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Wednesday, 11 December, 2002, 21:53 GMT
Fiat's rise and fall
Fiat workers protest at the Porta Nuova train station near the Mirafiori plant in Turin
Fiat workers are calling for help

For generations of Italians, getting a job at the Fiat factory was like winning the lottery.


For Italians, Fiat... is a national institution

Vincenzo Borgomeo, Kataweb motoring editor
They knew that governments could come and go, economies boom and bust, shares rise and fall, but Fiat would always remain secure.

Thousands of southerners left their homes and the sunshine to work on the factory floor in the northern city of Turin and entire suburbs sprang up to accommodate them.

"I owe everything to Fiat. It allowed me to have a family, buy a house and educate my three children, but most of all it gave me security," said 48 year old metalworker Mauro, interviewed on an Italian TV chat show.

Anger

Since Fiat announced a drastic restructuring plan to try to keep afloat, there have been protests throughout the country.

A Fiat worker shows his letter of temporary dismissal
The lay-offs began on Monday
But it is not only the 5,600 suspended car plant workers who worry that after 103 years Italy's car manufacturer may go under.

"For Italians, Fiat is not a company run by the Agnelli family, rather it is a national institution," said Vincenzo Borgomeo, motoring editor of Italian internet server Kataweb.

"It was inconceivable that it could fail, hence there is lot of anger. It would be like someone buying up the City or Buckingham Palace."

Influence

For half a century Fiat enjoyed a near monopoly on the Italian car market.

It spearheaded Italy's transformation into the world's fifth largest economy.

It also discreetly influenced the formation of governments and the creation of a myriad of motorways to give Italians somewhere to drive their Fiats to.

Government after government approved import tariffs, tax breaks and ecological incentives to ensure Italians went on buying the 500, the Punto or the Multipla.

"The word Agnelli means lambs but for many Italians the Agnellis were wolves, robbing public resources and gobbling up brands like Alfa Romeo and Ferrari, which Italians identify with much more closely," said Professor Franco Ferrarotti, a Rome sociologist.

Worker fears

When a Fiat plant was opened in 1972, at Termini Imerese, in industry-starved Sicily, the then company president Giovanni Agnelli was greeted like the Messiah.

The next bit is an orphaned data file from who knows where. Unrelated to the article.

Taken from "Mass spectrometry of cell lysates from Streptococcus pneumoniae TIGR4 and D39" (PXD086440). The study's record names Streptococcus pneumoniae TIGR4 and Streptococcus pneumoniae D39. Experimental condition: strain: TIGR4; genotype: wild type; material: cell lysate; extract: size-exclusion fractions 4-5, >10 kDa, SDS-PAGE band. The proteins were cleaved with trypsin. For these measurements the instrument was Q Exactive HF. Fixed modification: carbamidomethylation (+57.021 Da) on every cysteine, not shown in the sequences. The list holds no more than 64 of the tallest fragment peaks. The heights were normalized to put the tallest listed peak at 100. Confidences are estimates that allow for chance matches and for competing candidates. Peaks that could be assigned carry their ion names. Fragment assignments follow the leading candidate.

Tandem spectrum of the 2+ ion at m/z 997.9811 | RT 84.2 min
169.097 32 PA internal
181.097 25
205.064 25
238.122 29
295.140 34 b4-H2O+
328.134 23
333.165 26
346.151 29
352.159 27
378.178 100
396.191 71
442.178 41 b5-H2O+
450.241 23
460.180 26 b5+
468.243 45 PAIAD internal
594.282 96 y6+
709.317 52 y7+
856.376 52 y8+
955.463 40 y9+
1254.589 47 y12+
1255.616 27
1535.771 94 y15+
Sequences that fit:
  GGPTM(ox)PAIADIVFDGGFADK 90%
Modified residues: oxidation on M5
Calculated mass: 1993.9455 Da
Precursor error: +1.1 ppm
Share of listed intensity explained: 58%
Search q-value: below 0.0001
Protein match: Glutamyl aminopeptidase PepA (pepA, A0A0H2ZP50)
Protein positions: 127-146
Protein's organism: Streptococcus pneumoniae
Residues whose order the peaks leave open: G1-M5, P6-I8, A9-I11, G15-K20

In the business community... there is a sense that a group which has always had privileged treatment has had its comeuppance

Marco Panara, Affari e Finanza
Today, with the plant marked for closure, furious workers say they feel betrayed.

Some threatened to throw themselves off the factory tower.

"Closing this plant is like throwing us to the mafia," shouted one protestor to the television cameras below.

"We are almost all one income families, there is no other industry. What are we supposed to do?"

Consumer indifference

But not everyone is so distressed that Fiat may be going to the wall.

"In the business community, especially smaller companies, there is a sense that a group which has always had privileged treatment has had its comeuppance," commented Marco Panara, editor of financial supplement Affari e Finanza.

"I don't think consumers are overly concerned about the fate of a brand which couldn't cut it in the market," he added.

"There is more sadness about the end of an era for the Agnellis.

"They were our glamorous international family, the closest we had to royalty, and we adored them because they were not provincial."

Fading appeal

Eighty-three year old patriarch Giovanni Agnelli, is suffering from prostrate cancer and his younger and less charismatic brother, Umberto is asserting himself.

Both of the men's sons died tragically young and there is no heir ready to take over.

While it was still the country's biggest employer, Italians love affair with Fiat cars had begun to fade some time ago.

In just over a decade their market share has dropped from 60% to 30% of the market.

Once foreign cars became reasonably priced, buyers opted for overseas brands as better value.

"Unlike Ferrari which is a symbol of success and speed, Fiat reminds people of their past before we were a nation of conspicuous consumers. And so anyone with money today must drive a BMW or an Audi," said Professor Ferrarotti.

See also:

10 Dec 02 | Business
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11 Oct 02 | Business
27 Jun 02 | Business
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